Busy, Busy Bookworm: Poem In Your Pocket Day, Independent Bookstore Day, and Book Haul

It’s been a great couple of weeks for books and bookish things at our place. Let’s start with Poem In Your Pocket Day (April 30), which is such a wonderful way to close out National Poetry Month. It crossed my mind in mid-April, and I lazily considered which poem I’d carry. Then I promptly forgot all about it until the morning of the thirtieth. I did a quick Google search and came up with the following poem for my truck-obsessed toddler:

Construction Trucks

The backhoe digs a big, big hole.
The dump truck hauls the dirt.
The grader scrapes the ground so smooth.
While all the workers work.

(Taken from here.)

I carried the final stanzas from T.S. Eliot’s “The Love Song of J. Alfred Prufrock,” which I love and which is always a great fallback when I’m looking for words to move me:

Shall I part my hair behind?   Do I dare to eat a peach?
I shall wear white flannel trousers, and walk upon the beach.
I have heard the mermaids singing, each to each.

I do not think that they will sing to me.

I have seen them riding seaward on the waves
Combing the white hair of the waves blown back
When the wind blows the water white and black.
We have lingered in the chambers of the sea
By sea-girls wreathed with seaweed red and brown
Till human voices wake us, and we drown.

I even tucked a little four-line parody of “I’m a Little Teapot,” titled “I’m a Little Baby,” into my five-month-old’s waistband for the day. 🙂

My favorite part of Poem In Your Pocket Day actually came the following morning when I got my almost-three-year-old dressed for the day. He immediately dug his hands into his pockets and asked “Where’s my poem?” before requesting to carry it around for a second day. (I acquiesced, of course, and was a rather proud momma.)

Last Saturday was the first nationwide Independent Bookstore Day, a holiday that I was all too happy to get on board with. Since it was the weekend before Mother’s Day, I chose to celebrate early and we had an evening of family book shopping in Doylestown, PA.

The stack of books above is from Doylestown Bookshop, one of my favorite independent bookstores. I was first there five years ago to meet Rachel Cohn and David Levithan on their tour for Dash and Lily’s Book of Dares and finally made it back. They’ve got a great selection of books, a whole wall of staff picks, and some great bookish gift items. The children’s section has room for little ones to play and everyone I’ve encountered there has been pleasant. It’s over an hour away, so I hardly ever make it out, but it’s worth the drive every now and then. It was so difficult to narrow it down to these three books — I almost came home with Kazuo Ishiguro’s The Buried Giant instead of the Kelly Link–  but I managed. I’ve read absolutely nothing by Kelly Link, but this collection keeps catching my eye, so I thought I’d give it a go. I love Libba Bray and haven’t read Going Bovine yet, so there’s that. (I actually wanted to buy a copy of Beauty Queens, but they didn’t have it.) And I got Ready Player One at a heavily-discounted price for my Kindle last year and loved it so much that I wanted to own a hard copy.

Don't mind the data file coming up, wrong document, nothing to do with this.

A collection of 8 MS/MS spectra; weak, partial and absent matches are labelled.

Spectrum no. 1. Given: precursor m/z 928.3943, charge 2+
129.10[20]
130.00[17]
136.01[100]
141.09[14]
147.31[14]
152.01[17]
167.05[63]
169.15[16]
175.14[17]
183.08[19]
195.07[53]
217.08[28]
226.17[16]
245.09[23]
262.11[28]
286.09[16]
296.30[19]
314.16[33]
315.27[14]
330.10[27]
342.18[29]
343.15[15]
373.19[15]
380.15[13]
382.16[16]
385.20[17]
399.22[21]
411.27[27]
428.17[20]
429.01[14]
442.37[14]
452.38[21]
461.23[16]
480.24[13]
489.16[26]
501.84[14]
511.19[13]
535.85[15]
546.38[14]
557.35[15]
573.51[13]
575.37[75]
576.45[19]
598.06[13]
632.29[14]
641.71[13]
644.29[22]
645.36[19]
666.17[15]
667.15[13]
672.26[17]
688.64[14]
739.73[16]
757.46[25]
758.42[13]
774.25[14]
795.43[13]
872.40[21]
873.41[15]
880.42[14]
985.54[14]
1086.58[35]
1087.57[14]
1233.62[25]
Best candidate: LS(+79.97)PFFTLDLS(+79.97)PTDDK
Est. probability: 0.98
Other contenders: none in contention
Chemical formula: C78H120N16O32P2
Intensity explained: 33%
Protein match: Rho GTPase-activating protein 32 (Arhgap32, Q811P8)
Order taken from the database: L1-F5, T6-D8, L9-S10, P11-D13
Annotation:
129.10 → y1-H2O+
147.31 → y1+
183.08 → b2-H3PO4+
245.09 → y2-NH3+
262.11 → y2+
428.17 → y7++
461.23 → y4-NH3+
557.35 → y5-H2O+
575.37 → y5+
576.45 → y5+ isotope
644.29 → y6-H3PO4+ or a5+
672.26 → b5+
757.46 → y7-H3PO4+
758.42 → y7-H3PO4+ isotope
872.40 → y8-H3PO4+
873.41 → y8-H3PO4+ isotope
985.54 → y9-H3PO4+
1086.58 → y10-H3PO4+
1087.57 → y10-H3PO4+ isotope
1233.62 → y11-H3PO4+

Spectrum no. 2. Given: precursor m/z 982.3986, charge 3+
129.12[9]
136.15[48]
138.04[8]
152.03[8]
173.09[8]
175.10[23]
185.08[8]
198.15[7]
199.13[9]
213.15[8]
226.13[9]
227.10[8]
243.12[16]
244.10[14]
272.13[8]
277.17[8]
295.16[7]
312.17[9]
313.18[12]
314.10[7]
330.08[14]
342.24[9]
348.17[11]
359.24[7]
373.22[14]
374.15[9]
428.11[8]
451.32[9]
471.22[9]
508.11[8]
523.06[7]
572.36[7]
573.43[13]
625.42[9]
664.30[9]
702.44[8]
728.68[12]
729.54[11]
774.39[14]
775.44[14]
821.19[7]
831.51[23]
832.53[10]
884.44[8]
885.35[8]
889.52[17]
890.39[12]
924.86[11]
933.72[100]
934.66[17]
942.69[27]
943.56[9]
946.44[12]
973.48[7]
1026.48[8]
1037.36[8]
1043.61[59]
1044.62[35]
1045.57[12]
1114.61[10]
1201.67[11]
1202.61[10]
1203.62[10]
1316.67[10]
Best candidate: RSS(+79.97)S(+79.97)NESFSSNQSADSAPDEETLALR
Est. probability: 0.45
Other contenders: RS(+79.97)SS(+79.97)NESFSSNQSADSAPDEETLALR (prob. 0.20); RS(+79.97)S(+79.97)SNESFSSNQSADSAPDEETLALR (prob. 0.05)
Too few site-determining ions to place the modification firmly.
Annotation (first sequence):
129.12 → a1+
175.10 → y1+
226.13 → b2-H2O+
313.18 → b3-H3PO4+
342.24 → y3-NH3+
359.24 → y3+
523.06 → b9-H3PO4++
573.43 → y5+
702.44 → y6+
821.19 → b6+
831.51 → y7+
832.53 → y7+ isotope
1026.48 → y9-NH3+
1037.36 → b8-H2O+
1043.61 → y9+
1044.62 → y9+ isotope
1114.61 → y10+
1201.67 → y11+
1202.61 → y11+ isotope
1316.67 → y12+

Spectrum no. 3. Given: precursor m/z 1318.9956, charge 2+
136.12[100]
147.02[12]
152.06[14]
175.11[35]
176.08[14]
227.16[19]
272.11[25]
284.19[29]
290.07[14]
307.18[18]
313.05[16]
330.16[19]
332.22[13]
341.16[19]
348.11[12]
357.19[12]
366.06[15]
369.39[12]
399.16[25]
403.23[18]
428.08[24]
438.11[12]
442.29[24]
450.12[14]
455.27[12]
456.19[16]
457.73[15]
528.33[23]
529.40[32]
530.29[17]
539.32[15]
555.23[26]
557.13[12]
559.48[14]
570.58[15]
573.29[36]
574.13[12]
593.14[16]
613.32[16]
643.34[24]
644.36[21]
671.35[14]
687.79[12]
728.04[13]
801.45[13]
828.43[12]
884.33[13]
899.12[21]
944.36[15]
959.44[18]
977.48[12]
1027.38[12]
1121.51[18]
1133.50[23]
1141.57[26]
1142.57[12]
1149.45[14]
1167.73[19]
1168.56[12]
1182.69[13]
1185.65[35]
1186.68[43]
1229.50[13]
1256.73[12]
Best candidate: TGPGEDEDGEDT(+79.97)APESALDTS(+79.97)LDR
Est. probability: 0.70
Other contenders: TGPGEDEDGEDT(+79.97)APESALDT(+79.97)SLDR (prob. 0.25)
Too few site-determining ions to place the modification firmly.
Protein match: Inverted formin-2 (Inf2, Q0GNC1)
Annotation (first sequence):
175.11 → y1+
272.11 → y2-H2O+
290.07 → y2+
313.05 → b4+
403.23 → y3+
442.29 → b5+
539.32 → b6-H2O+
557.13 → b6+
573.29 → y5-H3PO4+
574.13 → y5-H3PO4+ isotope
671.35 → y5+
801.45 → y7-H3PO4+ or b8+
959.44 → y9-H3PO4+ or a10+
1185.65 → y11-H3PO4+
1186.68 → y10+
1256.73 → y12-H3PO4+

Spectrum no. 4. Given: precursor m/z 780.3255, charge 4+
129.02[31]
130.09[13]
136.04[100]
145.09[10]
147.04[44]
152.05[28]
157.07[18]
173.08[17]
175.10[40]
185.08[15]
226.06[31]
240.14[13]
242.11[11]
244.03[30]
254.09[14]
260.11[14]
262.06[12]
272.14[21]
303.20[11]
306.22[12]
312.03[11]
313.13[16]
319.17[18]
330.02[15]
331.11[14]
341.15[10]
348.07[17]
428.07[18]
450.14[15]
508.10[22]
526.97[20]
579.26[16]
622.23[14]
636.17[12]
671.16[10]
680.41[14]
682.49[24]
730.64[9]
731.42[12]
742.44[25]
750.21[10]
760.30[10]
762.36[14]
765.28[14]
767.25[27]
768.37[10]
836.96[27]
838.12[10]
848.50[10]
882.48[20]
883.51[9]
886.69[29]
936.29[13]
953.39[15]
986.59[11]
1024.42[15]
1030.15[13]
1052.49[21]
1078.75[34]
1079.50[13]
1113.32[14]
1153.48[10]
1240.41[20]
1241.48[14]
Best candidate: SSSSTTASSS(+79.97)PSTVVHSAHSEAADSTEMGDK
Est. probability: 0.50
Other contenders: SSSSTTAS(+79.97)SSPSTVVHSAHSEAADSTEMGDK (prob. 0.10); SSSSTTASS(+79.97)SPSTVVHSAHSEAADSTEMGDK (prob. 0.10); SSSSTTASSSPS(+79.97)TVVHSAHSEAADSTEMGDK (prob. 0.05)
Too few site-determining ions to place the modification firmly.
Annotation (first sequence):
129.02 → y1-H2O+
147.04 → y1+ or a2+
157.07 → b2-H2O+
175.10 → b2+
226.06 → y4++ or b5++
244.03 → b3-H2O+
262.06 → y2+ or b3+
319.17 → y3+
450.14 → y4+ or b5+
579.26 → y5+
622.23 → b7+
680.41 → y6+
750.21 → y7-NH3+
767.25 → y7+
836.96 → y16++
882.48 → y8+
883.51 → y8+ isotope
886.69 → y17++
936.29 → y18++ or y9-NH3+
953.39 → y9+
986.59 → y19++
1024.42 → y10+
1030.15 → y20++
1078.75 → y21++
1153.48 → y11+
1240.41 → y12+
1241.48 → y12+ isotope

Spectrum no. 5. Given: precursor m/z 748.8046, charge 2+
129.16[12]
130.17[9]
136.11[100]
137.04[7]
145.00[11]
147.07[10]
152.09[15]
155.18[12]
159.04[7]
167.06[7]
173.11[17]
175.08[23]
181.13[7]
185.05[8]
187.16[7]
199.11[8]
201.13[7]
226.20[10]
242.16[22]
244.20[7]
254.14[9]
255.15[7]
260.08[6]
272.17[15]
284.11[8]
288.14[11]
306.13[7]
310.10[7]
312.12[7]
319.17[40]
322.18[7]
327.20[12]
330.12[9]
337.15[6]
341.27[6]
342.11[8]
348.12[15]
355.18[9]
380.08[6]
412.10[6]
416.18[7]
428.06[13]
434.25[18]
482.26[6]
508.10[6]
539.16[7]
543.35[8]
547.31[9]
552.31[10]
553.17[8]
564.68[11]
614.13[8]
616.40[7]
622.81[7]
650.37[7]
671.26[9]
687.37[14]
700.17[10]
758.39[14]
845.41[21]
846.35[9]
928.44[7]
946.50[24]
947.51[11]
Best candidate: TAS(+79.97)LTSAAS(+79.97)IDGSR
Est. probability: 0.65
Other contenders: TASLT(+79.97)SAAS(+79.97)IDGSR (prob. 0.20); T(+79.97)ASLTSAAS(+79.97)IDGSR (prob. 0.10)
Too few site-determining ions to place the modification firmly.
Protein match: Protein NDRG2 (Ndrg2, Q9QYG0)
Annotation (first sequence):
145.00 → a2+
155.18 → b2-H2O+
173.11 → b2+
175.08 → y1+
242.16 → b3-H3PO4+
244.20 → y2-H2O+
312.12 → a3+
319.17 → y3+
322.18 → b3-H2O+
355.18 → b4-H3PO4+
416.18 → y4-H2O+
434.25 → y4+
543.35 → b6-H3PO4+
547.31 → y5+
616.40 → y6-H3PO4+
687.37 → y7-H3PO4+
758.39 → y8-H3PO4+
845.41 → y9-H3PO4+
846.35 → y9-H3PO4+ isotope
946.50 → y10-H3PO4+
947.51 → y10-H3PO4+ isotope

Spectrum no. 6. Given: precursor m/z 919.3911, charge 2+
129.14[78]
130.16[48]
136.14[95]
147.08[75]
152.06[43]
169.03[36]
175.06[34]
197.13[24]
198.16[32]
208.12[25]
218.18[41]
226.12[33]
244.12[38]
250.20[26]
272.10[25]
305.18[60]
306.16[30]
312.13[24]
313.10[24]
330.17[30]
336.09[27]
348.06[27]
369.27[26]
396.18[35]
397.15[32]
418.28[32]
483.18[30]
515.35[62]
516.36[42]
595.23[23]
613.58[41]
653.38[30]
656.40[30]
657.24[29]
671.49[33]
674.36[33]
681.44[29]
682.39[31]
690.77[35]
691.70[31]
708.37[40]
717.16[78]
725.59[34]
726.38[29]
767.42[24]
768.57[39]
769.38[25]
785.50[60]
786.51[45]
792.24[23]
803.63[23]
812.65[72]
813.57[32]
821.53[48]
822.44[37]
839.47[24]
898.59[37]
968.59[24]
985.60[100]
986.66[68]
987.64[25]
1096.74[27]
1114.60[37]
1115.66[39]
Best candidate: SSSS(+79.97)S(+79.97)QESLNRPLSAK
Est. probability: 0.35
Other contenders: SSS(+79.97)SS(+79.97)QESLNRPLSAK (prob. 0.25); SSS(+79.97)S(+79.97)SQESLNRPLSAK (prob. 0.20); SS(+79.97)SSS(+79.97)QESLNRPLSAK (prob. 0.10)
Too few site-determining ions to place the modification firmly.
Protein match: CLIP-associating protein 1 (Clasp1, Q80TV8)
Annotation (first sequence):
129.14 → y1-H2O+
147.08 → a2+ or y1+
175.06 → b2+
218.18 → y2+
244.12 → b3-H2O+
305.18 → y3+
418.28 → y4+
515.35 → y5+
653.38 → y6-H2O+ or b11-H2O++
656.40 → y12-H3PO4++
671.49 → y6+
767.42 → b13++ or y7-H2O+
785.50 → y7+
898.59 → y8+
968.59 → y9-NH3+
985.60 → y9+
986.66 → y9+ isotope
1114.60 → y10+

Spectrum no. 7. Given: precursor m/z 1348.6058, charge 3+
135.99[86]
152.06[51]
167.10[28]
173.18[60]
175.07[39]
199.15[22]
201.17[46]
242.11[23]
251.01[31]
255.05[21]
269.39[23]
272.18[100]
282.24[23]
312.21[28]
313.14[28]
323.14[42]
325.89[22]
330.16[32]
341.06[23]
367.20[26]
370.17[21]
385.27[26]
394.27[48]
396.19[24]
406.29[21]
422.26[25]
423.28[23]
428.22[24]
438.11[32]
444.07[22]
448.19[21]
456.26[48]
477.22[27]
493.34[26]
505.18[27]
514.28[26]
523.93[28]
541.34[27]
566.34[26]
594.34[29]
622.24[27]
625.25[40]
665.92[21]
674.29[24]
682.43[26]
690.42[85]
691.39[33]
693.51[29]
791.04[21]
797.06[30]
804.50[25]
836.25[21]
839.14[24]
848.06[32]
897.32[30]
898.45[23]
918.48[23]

For Independent Bookstore Day, they were hosting an in-store scavenger hunt with ARCs as prizes (hence the Sarah J. Maas), which is such a great idea. The search had items like “Write the title of a book in our humor section that you think would make you laugh” and “Based on their recommendations, which staff members’ bookshelves would you like to raid?” Something like that would make a great class activity in a library (with a few modifications). I’ll have to remember that.

Is this the perfect bookmark for me, or what?

After shopping at Doylestown Books, we hopped across the street to Central Books, which is where the above pile hails from. Central sells used books, many in excellent condition and most selling for $4.95 each. (The Aimee Bender is spotless and looks brand new, so it was a steal at that price!) The other three books in this pile were 95 cents each; it seems that when a book has been knocked about a bit, they sell it for under a dollar. And since my books tend to get their fair share of knocking about anyway (I carry them everywhere), it doesn’t really bother me if they come my way with a few scuffs as long as they’re not falling apart. There were even boxes of books on the front porch for under a dollar each, some as low as 35 cents. (I nabbed three Thomas and Friends titles for my son out there; he was thrilled.) The shop is small and a bit difficult to navigate if there are other shoppers, but I found some great things, so it was worth it. Staff wasn’t unfriendly, but after the love-fest across the street, I wasn’t terribly impressed with customer service.